Tag Archive for Bridge City

Attack at the Bridge City Center for Youth raises new calls for reform

For those who are unaware, I am a native of New Orleans. This is one reason that I take the issue of juvenile justice so very seriously. All one needs is a moment on Google to see just how many hurdles we face down here ranging from the disparity in how justice is meted out according to race to the profound lack of effective facilities and trained staff.

This was thrown into very sharp relief recently when a 26 year old juvenile justice specialist was attacked in the Bridge City Center for Youth. The unnamed woman watched as inmates barricaded the door, ripped the phone from the wall, smashed her radio, and spent the next 45 minutes groping and threatening to rape her. The three youth’s involved were age 14, 15, and 16 respectively.

WDSU TV reports:

According to the Sheriff’s Office, as one of the boys cursed and taunted the woman, one of the boys was seen with his genitals exposed in front of the woman. The accused “ringleader,” Normand said, was being held in the facility on attempted murder charges.

The woman was rescued after one of the boys covered the security camera with a rug, blacking out the camera. An employee passing the video viewing room noticed the camera blacked out and alerted other counselors.

There are many troubling aspects to this, and in my opinion most of them are directly traceable to lack of funding and accountability. An editorial on NOLA.com points out many of the worrisome issues surrounding this incident:

But while the office is characterizing its response as swift, one important action didn’t happen quickly: reporting the incident to local law enforcement. The Jefferson Parish Sheriff’s Office didn’t learn about the attack until two days after it happened, according to spokesman Col. John Fortunato. That delay is hard to understand. Even though the suspects were already in custody, local law enforcement officials surely should be alerted when a crime takes place at the center. If calling the Sheriff’s Office isn’t part of the youth center’s protocol, it should be.

Investigators also need to determine why a single female counselor was supervising 11 teenage boys on her own. Two other employees were absent, but there should be a better backup plan when there are staffing shortages.

How’s that for a direct effect of staff shortages? Having a young woman assaulted and threatened with rape. It’s a side of the equation that many don’t even consider. The editorial also touches on the aspect that I find most troublesome – how long it took for someone to notice.

The WDSU report notes that the woman was assigned to the justice dormitory because two other employees were absent. That may well be the case, but one young woman to eleven youth offenders is not a safe equation no matter how you slice it. The editorial continues:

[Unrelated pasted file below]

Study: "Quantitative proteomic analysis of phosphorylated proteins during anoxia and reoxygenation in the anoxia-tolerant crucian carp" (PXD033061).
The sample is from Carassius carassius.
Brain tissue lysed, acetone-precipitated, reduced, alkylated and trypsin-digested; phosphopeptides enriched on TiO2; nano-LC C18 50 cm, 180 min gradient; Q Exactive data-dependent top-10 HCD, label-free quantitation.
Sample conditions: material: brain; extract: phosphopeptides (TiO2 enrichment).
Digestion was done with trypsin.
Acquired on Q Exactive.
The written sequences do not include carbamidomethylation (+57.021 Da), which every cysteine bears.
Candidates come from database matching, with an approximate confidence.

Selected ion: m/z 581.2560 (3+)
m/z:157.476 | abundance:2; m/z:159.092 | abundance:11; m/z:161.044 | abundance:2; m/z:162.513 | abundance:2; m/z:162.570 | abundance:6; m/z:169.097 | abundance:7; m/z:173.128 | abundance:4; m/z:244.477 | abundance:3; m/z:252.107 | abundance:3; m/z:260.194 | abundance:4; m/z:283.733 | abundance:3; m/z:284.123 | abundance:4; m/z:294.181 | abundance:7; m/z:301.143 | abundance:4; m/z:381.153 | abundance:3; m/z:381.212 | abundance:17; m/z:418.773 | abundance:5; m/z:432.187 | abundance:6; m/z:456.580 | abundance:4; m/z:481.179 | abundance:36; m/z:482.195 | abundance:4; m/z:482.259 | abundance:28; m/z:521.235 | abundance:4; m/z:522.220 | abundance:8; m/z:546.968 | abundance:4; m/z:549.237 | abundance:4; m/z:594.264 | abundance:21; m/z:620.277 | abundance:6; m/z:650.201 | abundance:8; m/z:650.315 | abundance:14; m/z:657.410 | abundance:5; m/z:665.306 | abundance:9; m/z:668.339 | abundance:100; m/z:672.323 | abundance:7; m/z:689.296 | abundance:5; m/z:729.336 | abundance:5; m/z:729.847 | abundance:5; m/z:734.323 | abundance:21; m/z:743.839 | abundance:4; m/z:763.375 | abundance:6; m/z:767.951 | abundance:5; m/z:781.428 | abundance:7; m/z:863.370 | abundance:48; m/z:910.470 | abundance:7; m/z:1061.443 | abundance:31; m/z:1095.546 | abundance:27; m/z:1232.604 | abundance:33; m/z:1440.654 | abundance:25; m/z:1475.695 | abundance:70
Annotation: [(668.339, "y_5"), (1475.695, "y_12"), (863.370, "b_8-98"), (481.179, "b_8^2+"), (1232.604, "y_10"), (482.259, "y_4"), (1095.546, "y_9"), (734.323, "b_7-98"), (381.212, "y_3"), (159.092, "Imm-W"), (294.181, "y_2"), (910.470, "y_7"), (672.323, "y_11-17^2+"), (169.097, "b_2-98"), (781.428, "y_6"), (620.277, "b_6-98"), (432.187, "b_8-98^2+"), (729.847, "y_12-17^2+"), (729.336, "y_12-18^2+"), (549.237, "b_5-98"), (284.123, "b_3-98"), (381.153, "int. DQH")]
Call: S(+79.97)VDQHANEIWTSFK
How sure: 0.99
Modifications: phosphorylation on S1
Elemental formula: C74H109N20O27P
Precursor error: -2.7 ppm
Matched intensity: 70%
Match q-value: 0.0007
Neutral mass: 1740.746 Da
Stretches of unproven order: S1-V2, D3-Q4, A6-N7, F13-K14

It’s also troubling that it took nearly an hour for other staffers to realize the woman was in trouble. Another employee, who happened to be passing the video control room, noticed an inmate throwing a rug over a camera, Col. Fortunato said. Video cameras are only useful as a monitoring tool if someone is paying attention to them.

So another staffer noticed because he happened to be walking by the video monitoring room? Where were the staff that were supposed to be watching the feed? Were they downsized out of a job or were they simply neglecting their duties?

Unfortunately this is not an isolated incident for the facility. Not only that but the local law enforcement agrees with assessment that budget cuts are to blame. Maya Rodriguez of WWL TV brings us the details (keep your eyes out for Dana Kaplan, who we recently interviewed here on HE):

“The state has got to step up and provide the necessary funding to make sure that these facilities are safe and secure and that’s not what’s happening at the present time,” said Sheriff Normand. How true. His campaign to release juvenile records however is an iffy one. A number of programs like that have been being implemented across the U.S. and many of them have crashed and burned. Among others the ACLU is challenging the practice in a number of jurisdictions.

It’s easy to get mad at the offenders here, their behavior was vile there is no doubt. If we wish to effect any sort of lasting change, a way to prevent this sort of incident, then we need to look at long term solutions. That requires funding.

The really frustrating part is that funding of the proper programs now will result in both more effective programs and less overall financial expenditure. With budgets tight everywhere politicians want to show immediate savings, even if that means that the long term costs, both human and financial, will skyrocket.